Sunday, November 4, 2012

California considers pretrial diversion as cost saver

Pretrial programs in San Francisco, Santa Clara and Santa Cruz allow nonviolent defendants who cannot afford bail to continue living at home, to work and to care for their children while they await trial, reported the San Fransisco Chronicle.

As county jails around California swell with inmates, some are pushing counties and the state to adopt similar programs that would let qualified detainees out of jail without having to post bail.

Advocates, including the American Civil Liberties Union and some Democratic lawmakers, say the programs promote both public safety and justice by using scientific evaluations to help judges decide whether it is safe to release a defendant before they go to trial. The current bail system, they say, favors wealth and strands low-income people behind bars because they cannot afford bail amounts. They also argue that a defendant who gets out of jail is less likely to accept a plea deal and has a better chance of an acquittal or a shorter sentence if they go to trial.

According to the Chronicle, Opponents, including the bail bond industry and some law enforcement and victims rights groups, say defendants pose a lesser flight risk when they have to put up money for a bail bond and that pretrial programs pose a risk to public safety, because they do not focus on the crime a person is charged with.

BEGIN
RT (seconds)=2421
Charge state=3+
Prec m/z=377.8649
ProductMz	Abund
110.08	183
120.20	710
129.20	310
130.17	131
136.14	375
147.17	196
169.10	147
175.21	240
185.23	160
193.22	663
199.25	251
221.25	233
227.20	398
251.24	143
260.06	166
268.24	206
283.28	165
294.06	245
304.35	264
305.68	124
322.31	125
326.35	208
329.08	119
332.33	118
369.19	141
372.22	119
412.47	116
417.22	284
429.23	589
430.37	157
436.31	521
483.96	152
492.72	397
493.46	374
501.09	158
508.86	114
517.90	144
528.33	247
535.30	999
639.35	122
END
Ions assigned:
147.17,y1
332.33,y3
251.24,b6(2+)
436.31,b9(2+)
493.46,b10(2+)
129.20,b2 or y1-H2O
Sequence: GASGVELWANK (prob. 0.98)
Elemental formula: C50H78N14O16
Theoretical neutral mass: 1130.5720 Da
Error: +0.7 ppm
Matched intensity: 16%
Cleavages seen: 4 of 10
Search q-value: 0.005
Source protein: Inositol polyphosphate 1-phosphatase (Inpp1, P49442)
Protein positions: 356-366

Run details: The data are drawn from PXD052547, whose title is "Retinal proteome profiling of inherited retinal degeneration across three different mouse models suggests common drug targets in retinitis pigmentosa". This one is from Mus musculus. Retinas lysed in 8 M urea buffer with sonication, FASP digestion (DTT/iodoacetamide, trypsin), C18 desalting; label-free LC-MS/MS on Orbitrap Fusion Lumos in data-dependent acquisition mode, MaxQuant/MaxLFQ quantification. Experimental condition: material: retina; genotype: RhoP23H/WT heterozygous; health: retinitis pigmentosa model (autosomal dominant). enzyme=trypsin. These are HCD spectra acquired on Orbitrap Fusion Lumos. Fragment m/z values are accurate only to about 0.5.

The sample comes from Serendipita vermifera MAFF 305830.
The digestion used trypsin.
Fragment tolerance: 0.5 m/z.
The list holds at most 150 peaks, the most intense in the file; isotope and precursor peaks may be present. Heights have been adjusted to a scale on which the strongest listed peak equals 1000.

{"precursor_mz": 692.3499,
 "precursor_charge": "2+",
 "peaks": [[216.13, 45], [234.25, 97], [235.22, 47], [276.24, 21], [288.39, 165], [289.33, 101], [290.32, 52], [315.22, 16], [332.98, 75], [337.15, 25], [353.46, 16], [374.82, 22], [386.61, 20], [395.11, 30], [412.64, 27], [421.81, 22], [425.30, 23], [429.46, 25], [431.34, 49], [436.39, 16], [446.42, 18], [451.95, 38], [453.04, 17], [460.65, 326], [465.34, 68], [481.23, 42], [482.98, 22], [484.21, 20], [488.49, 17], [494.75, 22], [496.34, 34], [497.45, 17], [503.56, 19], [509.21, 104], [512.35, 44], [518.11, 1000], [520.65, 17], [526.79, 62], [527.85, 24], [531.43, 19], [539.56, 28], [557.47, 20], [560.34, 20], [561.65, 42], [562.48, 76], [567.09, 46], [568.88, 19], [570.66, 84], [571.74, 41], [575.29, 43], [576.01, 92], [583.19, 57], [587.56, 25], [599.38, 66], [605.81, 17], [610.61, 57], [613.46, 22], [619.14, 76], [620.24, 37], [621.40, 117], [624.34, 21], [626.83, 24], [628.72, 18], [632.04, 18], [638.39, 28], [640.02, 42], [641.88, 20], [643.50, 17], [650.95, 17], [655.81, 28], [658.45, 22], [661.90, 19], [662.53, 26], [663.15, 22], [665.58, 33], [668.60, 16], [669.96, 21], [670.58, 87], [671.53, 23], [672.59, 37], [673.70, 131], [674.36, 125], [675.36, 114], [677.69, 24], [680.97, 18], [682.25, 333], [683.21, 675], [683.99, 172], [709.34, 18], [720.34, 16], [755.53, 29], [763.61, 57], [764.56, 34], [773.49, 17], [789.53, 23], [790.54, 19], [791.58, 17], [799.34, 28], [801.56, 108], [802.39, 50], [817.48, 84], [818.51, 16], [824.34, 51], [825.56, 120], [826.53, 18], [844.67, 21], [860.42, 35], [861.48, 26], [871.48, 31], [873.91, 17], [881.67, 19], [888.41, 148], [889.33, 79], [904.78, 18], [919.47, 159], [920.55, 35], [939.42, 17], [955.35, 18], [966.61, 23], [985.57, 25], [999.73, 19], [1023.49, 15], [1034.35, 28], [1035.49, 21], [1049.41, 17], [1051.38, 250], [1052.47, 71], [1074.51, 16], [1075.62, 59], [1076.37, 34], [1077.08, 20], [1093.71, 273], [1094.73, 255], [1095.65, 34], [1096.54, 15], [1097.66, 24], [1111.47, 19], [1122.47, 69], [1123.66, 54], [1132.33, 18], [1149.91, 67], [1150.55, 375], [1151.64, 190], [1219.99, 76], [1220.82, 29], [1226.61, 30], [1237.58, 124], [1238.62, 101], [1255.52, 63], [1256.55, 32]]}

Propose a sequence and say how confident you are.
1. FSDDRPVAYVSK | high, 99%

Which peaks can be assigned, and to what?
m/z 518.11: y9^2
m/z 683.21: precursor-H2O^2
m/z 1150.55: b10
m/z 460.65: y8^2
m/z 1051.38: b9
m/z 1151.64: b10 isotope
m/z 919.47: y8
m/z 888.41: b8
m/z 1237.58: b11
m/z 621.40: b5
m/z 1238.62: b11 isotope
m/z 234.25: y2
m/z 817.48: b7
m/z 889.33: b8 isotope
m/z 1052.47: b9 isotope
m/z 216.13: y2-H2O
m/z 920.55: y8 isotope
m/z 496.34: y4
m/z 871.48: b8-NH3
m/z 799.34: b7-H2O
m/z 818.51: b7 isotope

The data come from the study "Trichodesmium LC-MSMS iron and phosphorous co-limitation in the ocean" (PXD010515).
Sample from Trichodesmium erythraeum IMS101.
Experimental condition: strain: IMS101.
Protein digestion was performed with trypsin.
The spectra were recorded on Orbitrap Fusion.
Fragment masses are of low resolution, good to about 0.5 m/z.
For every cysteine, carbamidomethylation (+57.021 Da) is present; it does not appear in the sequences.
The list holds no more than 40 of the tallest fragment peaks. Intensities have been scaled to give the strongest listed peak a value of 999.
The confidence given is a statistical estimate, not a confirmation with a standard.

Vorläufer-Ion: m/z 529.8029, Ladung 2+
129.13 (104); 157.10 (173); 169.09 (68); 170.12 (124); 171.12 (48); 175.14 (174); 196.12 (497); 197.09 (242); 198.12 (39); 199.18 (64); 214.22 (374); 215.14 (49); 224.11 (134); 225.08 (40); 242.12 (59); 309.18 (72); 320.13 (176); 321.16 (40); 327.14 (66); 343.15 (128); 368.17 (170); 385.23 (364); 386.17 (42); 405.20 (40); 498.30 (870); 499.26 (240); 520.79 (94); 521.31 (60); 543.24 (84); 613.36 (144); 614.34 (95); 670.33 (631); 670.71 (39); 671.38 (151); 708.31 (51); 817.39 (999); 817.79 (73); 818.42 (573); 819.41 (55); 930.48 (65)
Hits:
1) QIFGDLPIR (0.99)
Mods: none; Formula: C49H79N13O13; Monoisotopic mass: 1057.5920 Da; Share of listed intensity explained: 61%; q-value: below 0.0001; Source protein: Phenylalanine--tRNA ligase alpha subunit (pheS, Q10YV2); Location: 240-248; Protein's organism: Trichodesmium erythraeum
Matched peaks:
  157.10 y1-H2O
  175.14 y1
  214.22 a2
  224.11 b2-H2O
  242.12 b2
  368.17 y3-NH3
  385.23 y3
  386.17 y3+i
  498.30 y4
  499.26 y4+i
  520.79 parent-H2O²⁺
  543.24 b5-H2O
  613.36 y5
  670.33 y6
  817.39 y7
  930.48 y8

Under the programs, nonviolent defendants who qualify for pretrial release are either freed on their own recognizance - that is, only a promise to appear, though often there are restrictions on their behavior - or placed on supervised release, which can range from mandated group therapy to probation-like check-ins or electronic monitoring.

In San Francisco, for example, someone placed on supervised release may have to go to an anger management group once a week until the case is adjudicated and will have a case manager checking in to make sure that person appears in court.

Supporters say these programs are crucial, especially since 62 percent of county jail beds in California are filled with pretrial detainees, according to state records available online. In 32 counties, jails are filled to capacity, and some sheriffs are releasing convicted criminals early to keep crowding down.

Allen Hopper, criminal justice policy director at the ACLU of Northern California, told the Chronicle pretrial programs save taxpayer dollars and ensure that jail beds are filled with people already convicted of crimes, not those "who are presumed, under our constitutional form of government, innocent until proven guilty."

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